Orodispersible formulations of other PDE5 inhibitors that are approved for ED treatment, including sildenafil and vardenafil, have been developed for enhanced dosing convenience.14,15 A previous study suggested that a new ODF of sildenafil can be used interchangeably with the conventional FCT based on the bioequivalence between the two formulations.14 In addition, a new orodispersible tablet of vardenafil showed a rapid onset of action that was comparable to that of vardenafil FCT.15 Tadalafil has a different chemical structure from sildenafil and vardenafil, which is reflected in its pharmacokinetic profile.16 For instance, tadalafil has a longer half-life than sildenafil or vardenafil, leading to a prolonged period of efficacy.7,17,18 Additionally, the rate and extent of absorption of tadalafil are unaffected by food intake.16,19 Therefore, an ODF formulation of tadalafil may provide more therapeutic options to address the needs and preferences of ED patients. Based on these requirements, a new ODF containing 20 mg tadalafil was developed (C.L. Pharm Co., Ltd, Seoul, Republic of Korea) to provide increased convenience for ED patients, as compared to conventional tablet formulations. In order to provide a viable alternative, the pharmacokinetic profile of tadalafil ODF, as well as its safety and tolerability profiles, should be comparable to those of a conventional tadalafil tablet formulation.
In this context, the present study was conducted in healthy subjects to compare the pharmacokinetic, safety, and tolerability profiles of the newly developed tadalafil ODF formulation, taken without water, to those of a conventional formulation of tadalafil, taken with water. This study was registered with the identifier number KCT0002360 at the Clinical Research Information Service (CRIS, http://cris.nih.go.kr).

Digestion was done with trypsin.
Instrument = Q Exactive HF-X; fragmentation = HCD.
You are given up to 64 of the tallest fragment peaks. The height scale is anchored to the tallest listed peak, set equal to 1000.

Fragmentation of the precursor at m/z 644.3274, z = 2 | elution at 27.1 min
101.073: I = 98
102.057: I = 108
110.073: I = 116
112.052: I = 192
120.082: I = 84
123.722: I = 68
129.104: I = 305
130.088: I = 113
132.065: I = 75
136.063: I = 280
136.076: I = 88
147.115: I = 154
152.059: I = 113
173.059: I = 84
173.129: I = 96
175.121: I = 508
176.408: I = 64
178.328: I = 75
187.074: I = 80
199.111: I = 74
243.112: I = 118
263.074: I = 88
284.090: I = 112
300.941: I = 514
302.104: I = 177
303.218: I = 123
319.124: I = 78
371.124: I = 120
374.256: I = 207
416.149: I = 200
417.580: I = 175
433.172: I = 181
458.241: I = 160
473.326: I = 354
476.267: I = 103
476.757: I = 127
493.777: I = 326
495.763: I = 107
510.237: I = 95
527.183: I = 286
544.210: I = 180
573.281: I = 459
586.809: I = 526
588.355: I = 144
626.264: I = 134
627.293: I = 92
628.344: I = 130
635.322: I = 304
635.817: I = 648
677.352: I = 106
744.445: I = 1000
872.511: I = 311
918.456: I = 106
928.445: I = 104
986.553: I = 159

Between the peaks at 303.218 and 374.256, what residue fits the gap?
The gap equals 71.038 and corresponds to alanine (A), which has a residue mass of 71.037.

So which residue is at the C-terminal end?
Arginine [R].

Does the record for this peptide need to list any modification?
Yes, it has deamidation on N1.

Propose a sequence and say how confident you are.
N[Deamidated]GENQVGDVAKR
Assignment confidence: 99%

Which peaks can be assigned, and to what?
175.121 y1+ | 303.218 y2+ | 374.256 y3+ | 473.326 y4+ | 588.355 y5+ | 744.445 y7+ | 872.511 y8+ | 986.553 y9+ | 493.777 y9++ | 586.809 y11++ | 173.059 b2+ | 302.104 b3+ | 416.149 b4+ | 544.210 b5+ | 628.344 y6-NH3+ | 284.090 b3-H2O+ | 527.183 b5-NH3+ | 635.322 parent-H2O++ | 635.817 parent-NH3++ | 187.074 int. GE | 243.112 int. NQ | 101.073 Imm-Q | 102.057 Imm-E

Materials and methods
The study was approved by the Ministry of Food and Drug Safety and the Institutional Review Board of Chungnam National University Hospital (Daejeon, Republic of Korea), and was conducted in accordance with the Declaration of Helsinki for biomedical research involving human subjects and with the Guideline for Good Clinical Practice. A detailed explanation of the study was provided to each participant, and their written informed consent was obtained prior to screening.
The sample size was calculated based on the within-subject coefficient of variation for the pharmacokinetic parameters (maximum plasma concentration [Cmax] and area under the plasma concentration–time curve [AUC]) of tadalafil reported in a previous study.20 Taking the dropout rate into consideration, it was estimated that a total of 40 subjects would be appropriate to detect a 20% difference between the test and reference formulations at a 5% significance level, with 90% power.
Healthy male volunteers without ED aged 19–45 years who weighed ≥55 kg and were within 20% of the ideal body weight for their height were eligible for the study. The health of each subject was confirmed by physical examination, measurement of vital signs, 12-lead electrocardiography, and routine laboratory assessments (hematology, chemistry, serology, and urinalysis); these were performed within 4 weeks before the first study drug administration.
All subjects with a tadalafil-associated allergy history were excluded from this study. Subjects with evidence of, or a history of, clinically significant hepatic, pancreatic, renal, neurological, pulmonary, endocrine, hematological, psychiatric, cardiovascular, ocular, or genitourinary diseases were excluded. Subjects with any underlying condition or disease that would interfere with absorption of the study drug were excluded. Additionally, subjects were also excluded if they had received any prescription or herbal medications within 2 weeks and any over-the-counter medications within 7 days before the study. Subjects with a history of regular alcohol consumption exceeding 21 units/week (1 unit =10 g of pure alcohol) or drug abuse were excluded. Subjects were excluded if they participated in another clinical study within the 2 months preceding the first dose of study medication. Subjects were excluded if they had donated blood (excluding plasma donations) within the 2 months prior to dosing, or had donated plasma within 1 month prior to dosing. Negative serology test results for hepatitis B surface antigen and antibody, anti-hepatitis C virus antibody, and HIV antigen-antibody were required for inclusion in this study. Subjects were excluded if they had any surgical or medical conditions that could significantly alter the pharmacokinetics of the study drugs. Subjects were asked to avoid smoking and consuming caffeinated foods or beverages during the hospitalization periods. Subject compliance with these restrictions was identified by self-reporting and by taking the subject’s history.